Choreographic structure of "Dance of the Blessed Spirits" by Pina Bausch.

by Renee
(Allendale, Michigan, U.S.A.)

Concerning
"Dance of the Blessed Spirits" by Pina Bausch. What structure did Pina Bausch use in this dance segment?






Comments for Choreographic structure of "Dance of the Blessed Spirits" by Pina Bausch.

Click here to add your own comments

Oct 17, 2012
Maria's reply
by: Maria

Dear Renee,

This smells to me like I'm doing your homework... I hope not ..., ;--)!

Anyway, I'll make a brief and rough approximation of this choreographic structure for you, expecting that you'll do the rest of the work.

I see a rounded dramatic structure here that is constructed both with the group of dancers as well as with the music. The piece starts with the image of the whole group of women from which a soloist comes off and it ends with a soloist that enters the group again to construct the same image to finish (however it shows a slight change in the position of the dancers).

The excerpt has three main parts that are again all noticeable both in the music and the choreography:

1. Larghetto (Tempo: 62 bpm); starts at 0:16' of the video.
2. Largo (Tempo: 40 bpm); starts at 3:12' of the video.
3. Repetition of the Larghetto in an abbreviated version; starts at 6:31' of the video.

Concerning the group variations, we can see the following:

1. Larghetto:
- Canon between a soloist and the group unison
- Counterpoint between a soloist and the group unison
- Canon of a trio that counterpoints the group unison, ending with the whole group in unison
- Counterpoints and canons of trios, duos, and soloists at alternate moments
- Repetition of the very first canon between a soloist and the group unison of this larghetto


2. Largo:
- First female/male duo counterpointing the group unison
-Second female/male duo counterpointing the group unison


Transition: soloist counterpointing the group unison


3. Repetition of the Larghetto in an abbreviated version.
- Canon between a trio and the group unison
- Counterpoint between a soloist and the group unison, ending with the whole group in unison
- Canon between a soloist and the group unison


As you can see, there are just a few main choreographic phrases that are used to create the whole group variations.

There's a lot more to say about this piece, but that is, to my eyes, a rough and fast description of its structure.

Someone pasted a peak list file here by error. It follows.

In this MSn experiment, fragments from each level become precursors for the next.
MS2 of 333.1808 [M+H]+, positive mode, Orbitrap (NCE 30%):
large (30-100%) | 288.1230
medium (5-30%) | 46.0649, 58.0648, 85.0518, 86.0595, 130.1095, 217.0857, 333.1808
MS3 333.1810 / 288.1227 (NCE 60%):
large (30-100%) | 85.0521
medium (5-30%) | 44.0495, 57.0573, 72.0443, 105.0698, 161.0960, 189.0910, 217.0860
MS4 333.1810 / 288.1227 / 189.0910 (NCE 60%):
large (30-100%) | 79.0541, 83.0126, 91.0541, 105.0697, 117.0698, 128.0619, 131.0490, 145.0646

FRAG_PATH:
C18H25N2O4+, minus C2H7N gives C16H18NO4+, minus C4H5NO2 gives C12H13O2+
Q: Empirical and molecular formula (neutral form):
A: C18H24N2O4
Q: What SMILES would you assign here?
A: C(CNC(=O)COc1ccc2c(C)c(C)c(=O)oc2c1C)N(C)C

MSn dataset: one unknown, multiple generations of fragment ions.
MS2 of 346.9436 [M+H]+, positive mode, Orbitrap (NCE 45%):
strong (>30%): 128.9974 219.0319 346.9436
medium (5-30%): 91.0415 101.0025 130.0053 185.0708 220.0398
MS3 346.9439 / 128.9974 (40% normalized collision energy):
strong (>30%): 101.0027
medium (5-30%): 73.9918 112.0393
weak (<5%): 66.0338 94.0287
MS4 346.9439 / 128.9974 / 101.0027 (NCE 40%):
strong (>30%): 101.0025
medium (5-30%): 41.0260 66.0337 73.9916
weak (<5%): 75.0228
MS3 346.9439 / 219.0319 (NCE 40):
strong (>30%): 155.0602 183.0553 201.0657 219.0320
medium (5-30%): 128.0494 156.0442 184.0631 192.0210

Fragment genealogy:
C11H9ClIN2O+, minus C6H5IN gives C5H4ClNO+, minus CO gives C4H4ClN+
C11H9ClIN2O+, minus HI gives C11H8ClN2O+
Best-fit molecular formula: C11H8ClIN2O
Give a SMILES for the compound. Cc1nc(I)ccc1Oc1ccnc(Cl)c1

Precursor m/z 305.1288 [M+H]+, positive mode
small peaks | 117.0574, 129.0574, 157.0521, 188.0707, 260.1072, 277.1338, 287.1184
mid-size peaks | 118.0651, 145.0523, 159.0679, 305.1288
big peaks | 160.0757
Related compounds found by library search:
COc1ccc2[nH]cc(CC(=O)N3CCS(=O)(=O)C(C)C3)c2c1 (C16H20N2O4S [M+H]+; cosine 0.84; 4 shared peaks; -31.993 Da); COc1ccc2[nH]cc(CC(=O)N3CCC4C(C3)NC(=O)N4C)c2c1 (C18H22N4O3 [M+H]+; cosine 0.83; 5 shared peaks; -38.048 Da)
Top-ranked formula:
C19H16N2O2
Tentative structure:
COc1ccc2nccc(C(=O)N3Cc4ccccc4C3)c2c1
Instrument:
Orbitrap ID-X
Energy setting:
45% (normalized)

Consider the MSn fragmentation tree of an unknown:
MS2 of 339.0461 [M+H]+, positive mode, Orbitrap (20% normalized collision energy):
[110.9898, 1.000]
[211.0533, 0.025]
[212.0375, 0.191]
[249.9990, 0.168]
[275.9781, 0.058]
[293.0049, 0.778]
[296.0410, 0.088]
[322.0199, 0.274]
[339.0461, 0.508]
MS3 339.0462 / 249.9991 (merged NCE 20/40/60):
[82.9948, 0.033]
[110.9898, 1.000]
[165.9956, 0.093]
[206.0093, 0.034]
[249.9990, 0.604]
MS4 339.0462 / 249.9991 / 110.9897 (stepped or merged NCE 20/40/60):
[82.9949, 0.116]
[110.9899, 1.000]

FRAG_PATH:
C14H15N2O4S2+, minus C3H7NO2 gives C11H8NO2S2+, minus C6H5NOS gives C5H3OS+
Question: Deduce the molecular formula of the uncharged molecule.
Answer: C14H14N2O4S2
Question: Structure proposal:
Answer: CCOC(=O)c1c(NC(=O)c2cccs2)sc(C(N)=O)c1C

If you are working on some choreographic analysis, we would all love to read the written material you produce. You can share some of it by adding it in the comments form of this same thread. If this is homework indeed, you could add your little grain of sand by letting all your classmates know that here's an example of choreographic structure analysis, where they can compare, pick up ideas or learn something.

These types of things are really useful for all of us, choreographers. It will be great if you all share your works with us, just as I did. Contemporary-dance.org exists for this purpose. It will be great if we all use it!

Remember our page about dramatic structures for dance. It may also help:

Movement Dramaturgy

Warm regards,

Maria

Mar 25, 2013
Dance of the Blessed Spirits
by: Victor Meza

The analysis of the structure of this choreography is relatively simple,it´s in concord with the music structure,basically:A-B-A form,one of the most simple and strong forms mainly used in barroque music,for the part A larghetto,Bausch uses female dancers evolving in groups and soloists,for the part B largo,partnering in first scene coinciding with the appearance of the flute with female groups in counterpoints so the orchestra,and with the return of part A larghetto,returns the female evolvings too,nevertheless these simply form contains a rich and so smart evolution of movements since few phrases,it´s the Bausch style of course,the repetition of the same movements but in differents fronts,differents times,differents dancer groups,the abbilitty of the choreographer is fantastic,still more if we see all the opera (this choreography is only a part of the Bausch´s work in the opera "Orpheus and Eurydice" of Gluck) these style doesn´t let the audience get quiet,every time means a different reading,specially because the movements used are very poetics in accord with the so beautiful music and the theme of the choreography: the parade of the blessed spiritis in the death kingdom where Orpheus must looking for his loved Eurydice.Particulary I did my own version of "Orpheus and Eurydice" for the National Ballet of Perú (http://www.youtube.com/watch?v=WYmtsSVDoNk) and,fortunately for me,when I was creating my choreography I didn´t see the Bausch´s work,in other way I think I hadn´t done it,obviously the Bausch´s work is superior and I hadn´t could avoid to have an totally influence almost copying her.I admire SO much the Bausch´s works,she is one the most importants choreographers of these times and really I regret she is not with us creating more.

Mar 25, 2013
Reply for Victor
by: Maria

Hey Victor,

Thanks a lot for your contribution.

Great having you around.

Maria

Feb 14, 2014
Children's contemporary
by: Anonymous

Wow I'm a new choreographer and found this subject fascinating..I would live to know more about the beginning of choreographing with children in mind but to a contemporary themed piece

Click here to add your own comments

Join in and write your own page! It's easy to do. How? Simply click here to return to Dance Questions About Theory and History.

The handy e-book of CONTEMPORARY DANCE HISTORY:

The Dance Thinker is our occasional E-zine. Fill in the form below to receive it for free and join us.

Enter Your E-mail Address
Enter Your First Name (optional)
Then

Don't worry — your e-mail address is totally secure.
I promise to use it only to send you The Dance Thinker.

The Dance Thinker
BACK ISSUES


Post contemporary dance announcements (workshops, auditions, performances, meetings and important news... it is free.)